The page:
This is “Units of Concentration”, section 13.3 from the book Principles of General Chemistry (v. 1.0). For details on it (including licensing), click here.
This book is licensed under a Creative Commons by-nc-sa 3.0 license. See the license for more details, but that basically means you can share this book as long as you credit the author (but see below), don't make money from it, and do make it available to everyone else under the same terms.
This content was accessible as of December 29, 2012, and it was downloaded then by Andy Schmitz in an effort to preserve the availability of this book.
Normally, the author and publisher would be credited here. However, the publisher has asked for the customary Creative Commons attribution to the original publisher, authors, title, and book URI to be removed. Additionally, per the publisher's request, their name has been removed in some passages. More information is available on this project's attribution page.
For more information on the source of this book, or why it is available for free, please see the project's home page. You can browse or download additional books there. To download a .zip file containing this book to use offline, simply click here.
There are several different ways to quantitatively describe the concentrationThe quantity of solute that is dissolved in a particular quantity of solvent or solution. of a solution. For example, molarity was introduced in Chapter 4 "Reactions in Aqueous Solution" as a useful way to describe solution concentrations for reactions that are carried out in solution. Mole fractions, introduced in Chapter 10 "Gases", are used not only to describe gas concentrations but also to determine the vapor pressures of mixtures of similar liquids. Example 4 reviews the methods for calculating the molarity and mole fraction of a solution when the masses of its components are known.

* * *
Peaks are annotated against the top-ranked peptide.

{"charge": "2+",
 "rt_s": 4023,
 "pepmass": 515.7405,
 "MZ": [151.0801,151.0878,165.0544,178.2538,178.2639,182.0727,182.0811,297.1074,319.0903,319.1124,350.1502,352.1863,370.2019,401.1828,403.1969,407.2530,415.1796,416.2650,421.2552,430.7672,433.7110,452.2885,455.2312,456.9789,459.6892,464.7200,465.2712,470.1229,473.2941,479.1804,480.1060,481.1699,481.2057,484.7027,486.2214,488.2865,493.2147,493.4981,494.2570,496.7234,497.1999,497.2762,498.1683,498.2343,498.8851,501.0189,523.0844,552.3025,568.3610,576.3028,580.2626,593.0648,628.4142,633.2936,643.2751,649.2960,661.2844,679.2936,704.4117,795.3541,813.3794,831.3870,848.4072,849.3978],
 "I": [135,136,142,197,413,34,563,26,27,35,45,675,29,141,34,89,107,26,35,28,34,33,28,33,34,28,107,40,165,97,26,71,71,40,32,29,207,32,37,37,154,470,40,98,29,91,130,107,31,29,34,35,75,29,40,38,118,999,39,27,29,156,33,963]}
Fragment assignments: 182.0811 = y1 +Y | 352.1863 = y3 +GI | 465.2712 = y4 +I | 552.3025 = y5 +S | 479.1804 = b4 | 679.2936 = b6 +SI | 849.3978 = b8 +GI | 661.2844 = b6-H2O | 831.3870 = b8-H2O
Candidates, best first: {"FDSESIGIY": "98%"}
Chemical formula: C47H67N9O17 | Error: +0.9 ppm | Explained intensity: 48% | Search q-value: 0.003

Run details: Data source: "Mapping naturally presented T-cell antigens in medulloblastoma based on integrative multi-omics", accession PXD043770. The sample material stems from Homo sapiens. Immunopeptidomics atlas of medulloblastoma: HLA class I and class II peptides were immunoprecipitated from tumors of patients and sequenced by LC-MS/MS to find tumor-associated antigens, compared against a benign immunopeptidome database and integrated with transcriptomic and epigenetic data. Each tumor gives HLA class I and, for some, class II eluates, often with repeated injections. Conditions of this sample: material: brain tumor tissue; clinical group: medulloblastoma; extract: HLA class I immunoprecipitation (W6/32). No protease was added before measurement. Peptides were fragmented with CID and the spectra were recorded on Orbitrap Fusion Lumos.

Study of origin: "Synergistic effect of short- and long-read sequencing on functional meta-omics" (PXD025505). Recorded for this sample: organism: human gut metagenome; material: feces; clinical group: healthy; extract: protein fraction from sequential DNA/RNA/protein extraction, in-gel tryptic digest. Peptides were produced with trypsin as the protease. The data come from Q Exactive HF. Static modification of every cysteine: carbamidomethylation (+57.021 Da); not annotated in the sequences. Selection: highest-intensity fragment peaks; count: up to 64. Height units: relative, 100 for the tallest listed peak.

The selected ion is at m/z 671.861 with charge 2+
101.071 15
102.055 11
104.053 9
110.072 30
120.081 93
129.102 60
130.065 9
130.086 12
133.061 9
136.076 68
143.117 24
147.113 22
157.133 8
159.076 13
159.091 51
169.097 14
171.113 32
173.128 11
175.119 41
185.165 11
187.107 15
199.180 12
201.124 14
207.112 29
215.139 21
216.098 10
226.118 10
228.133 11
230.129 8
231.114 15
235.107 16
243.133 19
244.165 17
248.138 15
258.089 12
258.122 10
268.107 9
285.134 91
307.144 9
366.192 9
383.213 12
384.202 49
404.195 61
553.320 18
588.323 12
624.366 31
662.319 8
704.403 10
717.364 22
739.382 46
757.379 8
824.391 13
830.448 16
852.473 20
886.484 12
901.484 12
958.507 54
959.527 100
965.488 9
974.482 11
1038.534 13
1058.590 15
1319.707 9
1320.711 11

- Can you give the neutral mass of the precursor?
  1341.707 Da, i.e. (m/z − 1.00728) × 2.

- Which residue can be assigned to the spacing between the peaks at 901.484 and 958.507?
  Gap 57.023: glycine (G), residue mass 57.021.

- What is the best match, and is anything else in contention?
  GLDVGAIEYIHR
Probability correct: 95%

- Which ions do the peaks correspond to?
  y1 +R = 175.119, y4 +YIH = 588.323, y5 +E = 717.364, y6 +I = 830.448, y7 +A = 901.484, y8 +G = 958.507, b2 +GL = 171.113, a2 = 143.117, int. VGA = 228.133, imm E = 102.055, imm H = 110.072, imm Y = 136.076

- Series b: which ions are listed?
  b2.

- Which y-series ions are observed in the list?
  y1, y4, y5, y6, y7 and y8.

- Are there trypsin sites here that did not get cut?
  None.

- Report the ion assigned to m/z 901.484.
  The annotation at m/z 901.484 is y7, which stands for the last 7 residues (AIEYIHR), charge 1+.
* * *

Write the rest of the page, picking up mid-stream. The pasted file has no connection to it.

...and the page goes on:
Commercial vinegar is essentially a solution of acetic acid in water. A bottle of vinegar has 3.78 g of acetic acid per 100.0 g of solution. Assume that the density of the solution is 1.00 g/mL.
Given: mass of substance and mass and density of solution
Asked for: molarity and mole fraction
A Calculate the number of moles of acetic acid in the sample. Then calculate the number of liters of solution from its mass and density. Use these results to determine the molarity of the solution.
B Determine the mass of the water in the sample and calculate the number of moles of water. Then determine the mole fraction of acetic acid by dividing the number of moles of acetic acid by the total number of moles of substances in the sample.
A The molarity is the number of moles of acetic acid per liter of solution. We can calculate the number of moles of acetic acid as its mass divided by its molar mass. The volume of the solution equals its mass divided by its density. The calculations follow:
This result makes intuitive sense. If 100.0 g of aqueous solution (equal to 100 mL) contains 3.78 g of acetic acid, then 1 L of solution will contain 37.8 g of acetic acid, which is a little more than mole. Keep in mind, though, that the mass and volume of a solution are related by its density; concentrated aqueous solutions often have densities greater than 1.00 g/mL.
B To calculate the mole fraction of acetic acid in the solution, we need to know the number of moles of both acetic acid and water. The number of moles of acetic acid is 0.0629 mol, as calculated in part (a). We know that 100.0 g of vinegar contains 3.78 g of acetic acid; hence the solution also contains (100.0 g − 3.78 g) = 96.2 g of water. We have